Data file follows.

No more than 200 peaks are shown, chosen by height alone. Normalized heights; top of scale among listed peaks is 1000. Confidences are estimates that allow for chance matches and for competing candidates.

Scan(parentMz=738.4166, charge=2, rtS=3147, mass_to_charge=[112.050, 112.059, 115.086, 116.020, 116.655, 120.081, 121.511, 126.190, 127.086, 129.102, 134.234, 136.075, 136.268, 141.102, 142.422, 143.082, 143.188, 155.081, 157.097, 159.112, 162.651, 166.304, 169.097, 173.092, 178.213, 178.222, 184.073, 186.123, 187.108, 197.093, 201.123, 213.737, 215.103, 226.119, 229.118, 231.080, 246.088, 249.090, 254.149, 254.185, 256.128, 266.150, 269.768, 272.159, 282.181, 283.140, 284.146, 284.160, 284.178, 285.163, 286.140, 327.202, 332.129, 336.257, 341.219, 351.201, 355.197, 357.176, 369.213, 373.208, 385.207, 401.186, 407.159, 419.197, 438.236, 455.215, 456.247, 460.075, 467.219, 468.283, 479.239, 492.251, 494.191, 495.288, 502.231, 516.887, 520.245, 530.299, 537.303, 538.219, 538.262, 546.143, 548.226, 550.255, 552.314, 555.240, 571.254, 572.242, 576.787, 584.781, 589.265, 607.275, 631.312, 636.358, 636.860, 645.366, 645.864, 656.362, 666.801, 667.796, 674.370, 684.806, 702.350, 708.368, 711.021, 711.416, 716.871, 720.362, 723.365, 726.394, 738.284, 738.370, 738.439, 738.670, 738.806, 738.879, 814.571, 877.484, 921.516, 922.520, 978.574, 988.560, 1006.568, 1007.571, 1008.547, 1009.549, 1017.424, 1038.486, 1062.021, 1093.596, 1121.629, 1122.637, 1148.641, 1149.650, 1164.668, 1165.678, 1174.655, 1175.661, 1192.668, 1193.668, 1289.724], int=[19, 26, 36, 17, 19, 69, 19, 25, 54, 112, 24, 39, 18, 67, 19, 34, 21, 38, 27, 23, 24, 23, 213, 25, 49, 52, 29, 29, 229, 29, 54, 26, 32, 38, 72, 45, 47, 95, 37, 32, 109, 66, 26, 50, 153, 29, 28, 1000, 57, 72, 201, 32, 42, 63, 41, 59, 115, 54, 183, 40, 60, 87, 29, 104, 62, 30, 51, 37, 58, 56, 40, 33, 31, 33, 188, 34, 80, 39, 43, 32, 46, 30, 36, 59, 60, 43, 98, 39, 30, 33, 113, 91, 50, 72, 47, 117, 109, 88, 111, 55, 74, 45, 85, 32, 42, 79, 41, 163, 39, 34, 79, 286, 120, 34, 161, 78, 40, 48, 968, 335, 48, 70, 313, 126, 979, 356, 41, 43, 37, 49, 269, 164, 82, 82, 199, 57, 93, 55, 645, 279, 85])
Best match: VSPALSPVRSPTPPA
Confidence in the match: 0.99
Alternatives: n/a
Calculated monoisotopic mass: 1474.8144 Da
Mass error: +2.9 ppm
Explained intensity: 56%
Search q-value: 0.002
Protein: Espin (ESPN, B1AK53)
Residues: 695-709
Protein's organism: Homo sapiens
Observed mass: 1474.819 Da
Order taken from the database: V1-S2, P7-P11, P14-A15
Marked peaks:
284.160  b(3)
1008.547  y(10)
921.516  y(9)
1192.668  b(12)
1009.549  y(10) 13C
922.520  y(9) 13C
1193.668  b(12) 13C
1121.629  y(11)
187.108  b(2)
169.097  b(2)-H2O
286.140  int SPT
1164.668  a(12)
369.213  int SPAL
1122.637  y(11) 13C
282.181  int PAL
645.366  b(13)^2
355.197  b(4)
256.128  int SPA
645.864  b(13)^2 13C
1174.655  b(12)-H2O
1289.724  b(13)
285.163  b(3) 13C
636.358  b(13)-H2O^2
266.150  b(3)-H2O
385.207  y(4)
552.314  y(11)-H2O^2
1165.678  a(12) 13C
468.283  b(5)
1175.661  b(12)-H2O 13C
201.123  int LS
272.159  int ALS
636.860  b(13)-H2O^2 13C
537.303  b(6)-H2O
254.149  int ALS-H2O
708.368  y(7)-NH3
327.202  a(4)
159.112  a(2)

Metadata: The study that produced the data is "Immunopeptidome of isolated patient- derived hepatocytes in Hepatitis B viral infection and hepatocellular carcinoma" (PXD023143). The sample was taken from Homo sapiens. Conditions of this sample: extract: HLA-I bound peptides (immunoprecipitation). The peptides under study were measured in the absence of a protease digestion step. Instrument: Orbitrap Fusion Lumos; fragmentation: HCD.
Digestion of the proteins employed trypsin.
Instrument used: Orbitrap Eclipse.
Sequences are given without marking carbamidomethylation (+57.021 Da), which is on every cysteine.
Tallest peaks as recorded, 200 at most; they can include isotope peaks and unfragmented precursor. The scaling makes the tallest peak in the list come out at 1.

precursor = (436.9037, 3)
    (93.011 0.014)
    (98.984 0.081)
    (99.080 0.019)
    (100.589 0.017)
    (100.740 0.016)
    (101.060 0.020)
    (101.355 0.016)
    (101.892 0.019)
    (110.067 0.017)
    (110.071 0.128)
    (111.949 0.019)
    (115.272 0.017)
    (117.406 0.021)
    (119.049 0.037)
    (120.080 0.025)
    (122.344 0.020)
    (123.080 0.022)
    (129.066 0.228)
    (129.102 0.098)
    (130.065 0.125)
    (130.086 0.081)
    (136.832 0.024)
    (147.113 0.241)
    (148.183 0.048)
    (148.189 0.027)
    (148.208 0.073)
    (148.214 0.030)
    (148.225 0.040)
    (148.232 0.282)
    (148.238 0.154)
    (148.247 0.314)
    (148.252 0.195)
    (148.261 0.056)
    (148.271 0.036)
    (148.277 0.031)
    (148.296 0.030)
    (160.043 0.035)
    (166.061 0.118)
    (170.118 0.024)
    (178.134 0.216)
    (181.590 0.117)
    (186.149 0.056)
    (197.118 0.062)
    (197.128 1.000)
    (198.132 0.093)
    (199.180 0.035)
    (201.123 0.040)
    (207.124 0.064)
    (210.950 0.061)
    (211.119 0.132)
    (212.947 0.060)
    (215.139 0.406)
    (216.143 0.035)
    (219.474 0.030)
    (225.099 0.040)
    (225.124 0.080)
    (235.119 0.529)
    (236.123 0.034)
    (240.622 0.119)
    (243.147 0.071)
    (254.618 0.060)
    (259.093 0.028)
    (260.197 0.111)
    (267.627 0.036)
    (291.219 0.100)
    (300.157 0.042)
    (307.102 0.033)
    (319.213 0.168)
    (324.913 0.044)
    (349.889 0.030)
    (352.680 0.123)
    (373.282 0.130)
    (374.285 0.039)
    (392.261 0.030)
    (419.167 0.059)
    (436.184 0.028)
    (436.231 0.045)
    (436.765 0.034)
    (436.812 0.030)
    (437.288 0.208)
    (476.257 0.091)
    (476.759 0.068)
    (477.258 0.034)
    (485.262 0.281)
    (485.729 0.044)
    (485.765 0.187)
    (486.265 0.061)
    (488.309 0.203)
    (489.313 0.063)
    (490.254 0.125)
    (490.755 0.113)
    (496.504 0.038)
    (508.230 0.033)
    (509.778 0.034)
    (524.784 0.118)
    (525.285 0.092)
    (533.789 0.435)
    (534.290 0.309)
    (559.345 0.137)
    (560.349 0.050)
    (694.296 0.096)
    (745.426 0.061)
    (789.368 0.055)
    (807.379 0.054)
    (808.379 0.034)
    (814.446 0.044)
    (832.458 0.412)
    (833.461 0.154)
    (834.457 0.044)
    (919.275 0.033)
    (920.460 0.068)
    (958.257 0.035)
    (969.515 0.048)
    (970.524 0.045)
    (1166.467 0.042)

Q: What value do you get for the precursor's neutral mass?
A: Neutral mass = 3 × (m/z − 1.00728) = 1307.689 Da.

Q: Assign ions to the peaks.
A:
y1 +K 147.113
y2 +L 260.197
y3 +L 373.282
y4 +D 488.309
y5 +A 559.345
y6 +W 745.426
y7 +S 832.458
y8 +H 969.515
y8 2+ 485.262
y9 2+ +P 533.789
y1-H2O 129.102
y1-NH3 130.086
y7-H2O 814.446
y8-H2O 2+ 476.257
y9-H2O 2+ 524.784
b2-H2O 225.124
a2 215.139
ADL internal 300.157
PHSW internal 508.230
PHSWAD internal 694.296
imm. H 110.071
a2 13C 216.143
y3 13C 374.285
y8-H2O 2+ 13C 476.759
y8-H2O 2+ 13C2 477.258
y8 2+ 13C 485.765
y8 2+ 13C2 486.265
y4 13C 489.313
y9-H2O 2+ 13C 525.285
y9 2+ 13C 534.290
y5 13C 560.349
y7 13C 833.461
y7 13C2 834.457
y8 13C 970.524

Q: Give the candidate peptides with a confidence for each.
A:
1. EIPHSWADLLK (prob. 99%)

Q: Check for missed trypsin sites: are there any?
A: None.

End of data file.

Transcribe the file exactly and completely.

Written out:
No more than 200 peaks are shown, chosen by height alone. Normalized heights; top of scale among listed peaks is 1000. Confidences are estimates that allow for chance matches and for competing candidates.

Scan(parentMz=738.4166, charge=2, rtS=3147, mass_to_charge=[112.050, 112.059, 115.086, 116.020, 116.655, 120.081, 121.511, 126.190, 127.086, 129.102, 134.234, 136.075, 136.268, 141.102, 142.422, 143.082, 143.188, 155.081, 157.097, 159.112, 162.651, 166.304, 169.097, 173.092, 178.213, 178.222, 184.073, 186.123, 187.108, 197.093, 201.123, 213.737, 215.103, 226.119, 229.118, 231.080, 246.088, 249.090, 254.149, 254.185, 256.128, 266.150, 269.768, 272.159, 282.181, 283.140, 284.146, 284.160, 284.178, 285.163, 286.140, 327.202, 332.129, 336.257, 341.219, 351.201, 355.197, 357.176, 369.213, 373.208, 385.207, 401.186, 407.159, 419.197, 438.236, 455.215, 456.247, 460.075, 467.219, 468.283, 479.239, 492.251, 494.191, 495.288, 502.231, 516.887, 520.245, 530.299, 537.303, 538.219, 538.262, 546.143, 548.226, 550.255, 552.314, 555.240, 571.254, 572.242, 576.787, 584.781, 589.265, 607.275, 631.312, 636.358, 636.860, 645.366, 645.864, 656.362, 666.801, 667.796, 674.370, 684.806, 702.350, 708.368, 711.021, 711.416, 716.871, 720.362, 723.365, 726.394, 738.284, 738.370, 738.439, 738.670, 738.806, 738.879, 814.571, 877.484, 921.516, 922.520, 978.574, 988.560, 1006.568, 1007.571, 1008.547, 1009.549, 1017.424, 1038.486, 1062.021, 1093.596, 1121.629, 1122.637, 1148.641, 1149.650, 1164.668, 1165.678, 1174.655, 1175.661, 1192.668, 1193.668, 1289.724], int=[19, 26, 36, 17, 19, 69, 19, 25, 54, 112, 24, 39, 18, 67, 19, 34, 21, 38, 27, 23, 24, 23, 213, 25, 49, 52, 29, 29, 229, 29, 54, 26, 32, 38, 72, 45, 47, 95, 37, 32, 109, 66, 26, 50, 153, 29, 28, 1000, 57, 72, 201, 32, 42, 63, 41, 59, 115, 54, 183, 40, 60, 87, 29, 104, 62, 30, 51, 37, 58, 56, 40, 33, 31, 33, 188, 34, 80, 39, 43, 32, 46, 30, 36, 59, 60, 43, 98, 39, 30, 33, 113, 91, 50, 72, 47, 117, 109, 88, 111, 55, 74, 45, 85, 32, 42, 79, 41, 163, 39, 34, 79, 286, 120, 34, 161, 78, 40, 48, 968, 335, 48, 70, 313, 126, 979, 356, 41, 43, 37, 49, 269, 164, 82, 82, 199, 57, 93, 55, 645, 279, 85])
Best match: VSPALSPVRSPTPPA
Confidence in the match: 0.99
Alternatives: n/a
Calculated monoisotopic mass: 1474.8144 Da
Mass error: +2.9 ppm
Explained intensity: 56%
Search q-value: 0.002
Protein: Espin (ESPN, B1AK53)
Residues: 695-709
Protein's organism: Homo sapiens
Observed mass: 1474.819 Da
Order taken from the database: V1-S2, P7-P11, P14-A15
Marked peaks:
284.160  b(3)
1008.547  y(10)
921.516  y(9)
1192.668  b(12)
1009.549  y(10) 13C
922.520  y(9) 13C
1193.668  b(12) 13C
1121.629  y(11)
187.108  b(2)
169.097  b(2)-H2O
286.140  int SPT
1164.668  a(12)
369.213  int SPAL
1122.637  y(11) 13C
282.181  int PAL
645.366  b(13)^2
355.197  b(4)
256.128  int SPA
645.864  b(13)^2 13C
1174.655  b(12)-H2O
1289.724  b(13)
285.163  b(3) 13C
636.358  b(13)-H2O^2
266.150  b(3)-H2O
385.207  y(4)
552.314  y(11)-H2O^2
1165.678  a(12) 13C
468.283  b(5)
1175.661  b(12)-H2O 13C
201.123  int LS
272.159  int ALS
636.860  b(13)-H2O^2 13C
537.303  b(6)-H2O
254.149  int ALS-H2O
708.368  y(7)-NH3
327.202  a(4)
159.112  a(2)

Metadata: The study that produced the data is "Immunopeptidome of isolated patient- derived hepatocytes in Hepatitis B viral infection and hepatocellular carcinoma" (PXD023143). The sample was taken from Homo sapiens. Conditions of this sample: extract: HLA-I bound peptides (immunoprecipitation). The peptides under study were measured in the absence of a protease digestion step. Instrument: Orbitrap Fusion Lumos; fragmentation: HCD.
Digestion of the proteins employed trypsin.
Instrument used: Orbitrap Eclipse.
Sequences are given without marking carbamidomethylation (+57.021 Da), which is on every cysteine.
Tallest peaks as recorded, 200 at most; they can include isotope peaks and unfragmented precursor. The scaling makes the tallest peak in the list come out at 1.

precursor = (436.9037, 3)
    (93.011 0.014)
    (98.984 0.081)
    (99.080 0.019)
    (100.589 0.017)
    (100.740 0.016)
    (101.060 0.020)
    (101.355 0.016)
    (101.892 0.019)
    (110.067 0.017)
    (110.071 0.128)
    (111.949 0.019)
    (115.272 0.017)
    (117.406 0.021)
    (119.049 0.037)
    (120.080 0.025)
    (122.344 0.020)
    (123.080 0.022)
    (129.066 0.228)
    (129.102 0.098)
    (130.065 0.125)
    (130.086 0.081)
    (136.832 0.024)
    (147.113 0.241)
    (148.183 0.048)
    (148.189 0.027)
    (148.208 0.073)
    (148.214 0.030)
    (148.225 0.040)
    (148.232 0.282)
    (148.238 0.154)
    (148.247 0.314)
    (148.252 0.195)
    (148.261 0.056)
    (148.271 0.036)
    (148.277 0.031)
    (148.296 0.030)
    (160.043 0.035)
    (166.061 0.118)
    (170.118 0.024)
    (178.134 0.216)
    (181.590 0.117)
    (186.149 0.056)
    (197.118 0.062)
    (197.128 1.000)
    (198.132 0.093)
    (199.180 0.035)
    (201.123 0.040)
    (207.124 0.064)
    (210.950 0.061)
    (211.119 0.132)
    (212.947 0.060)
    (215.139 0.406)
    (216.143 0.035)
    (219.474 0.030)
    (225.099 0.040)
    (225.124 0.080)
    (235.119 0.529)
    (236.123 0.034)
    (240.622 0.119)
    (243.147 0.071)
    (254.618 0.060)
    (259.093 0.028)
    (260.197 0.111)
    (267.627 0.036)
    (291.219 0.100)
    (300.157 0.042)
    (307.102 0.033)
    (319.213 0.168)
    (324.913 0.044)
    (349.889 0.030)
    (352.680 0.123)
    (373.282 0.130)
    (374.285 0.039)
    (392.261 0.030)
    (419.167 0.059)
    (436.184 0.028)
    (436.231 0.045)
    (436.765 0.034)
    (436.812 0.030)
    (437.288 0.208)
    (476.257 0.091)
    (476.759 0.068)
    (477.258 0.034)
    (485.262 0.281)
    (485.729 0.044)
    (485.765 0.187)
    (486.265 0.061)
    (488.309 0.203)
    (489.313 0.063)
    (490.254 0.125)
    (490.755 0.113)
    (496.504 0.038)
    (508.230 0.033)
    (509.778 0.034)
    (524.784 0.118)
    (525.285 0.092)
    (533.789 0.435)
    (534.290 0.309)
    (559.345 0.137)
    (560.349 0.050)
    (694.296 0.096)
    (745.426 0.061)
    (789.368 0.055)
    (807.379 0.054)
    (808.379 0.034)
    (814.446 0.044)
    (832.458 0.412)
    (833.461 0.154)
    (834.457 0.044)
    (919.275 0.033)
    (920.460 0.068)
    (958.257 0.035)
    (969.515 0.048)
    (970.524 0.045)
    (1166.467 0.042)

Q: What value do you get for the precursor's neutral mass?
A: Neutral mass = 3 × (m/z − 1.00728) = 1307.689 Da.

Q: Assign ions to the peaks.
A:
y1 +K 147.113
y2 +L 260.197
y3 +L 373.282
y4 +D 488.309
y5 +A 559.345
y6 +W 745.426
y7 +S 832.458
y8 +H 969.515
y8 2+ 485.262
y9 2+ +P 533.789
y1-H2O 129.102
y1-NH3 130.086
y7-H2O 814.446
y8-H2O 2+ 476.257
y9-H2O 2+ 524.784
b2-H2O 225.124
a2 215.139
ADL internal 300.157
PHSW internal 508.230
PHSWAD internal 694.296
imm. H 110.071
a2 13C 216.143
y3 13C 374.285
y8-H2O 2+ 13C 476.759
y8-H2O 2+ 13C2 477.258
y8 2+ 13C 485.765
y8 2+ 13C2 486.265
y4 13C 489.313
y9-H2O 2+ 13C 525.285
y9 2+ 13C 534.290
y5 13C 560.349
y7 13C 833.461
y7 13C2 834.457
y8 13C 970.524

Q: Give the candidate peptides with a confidence for each.
A:
1. EIPHSWADLLK (prob. 99%)

Q: Check for missed trypsin sites: are there any?
A: None.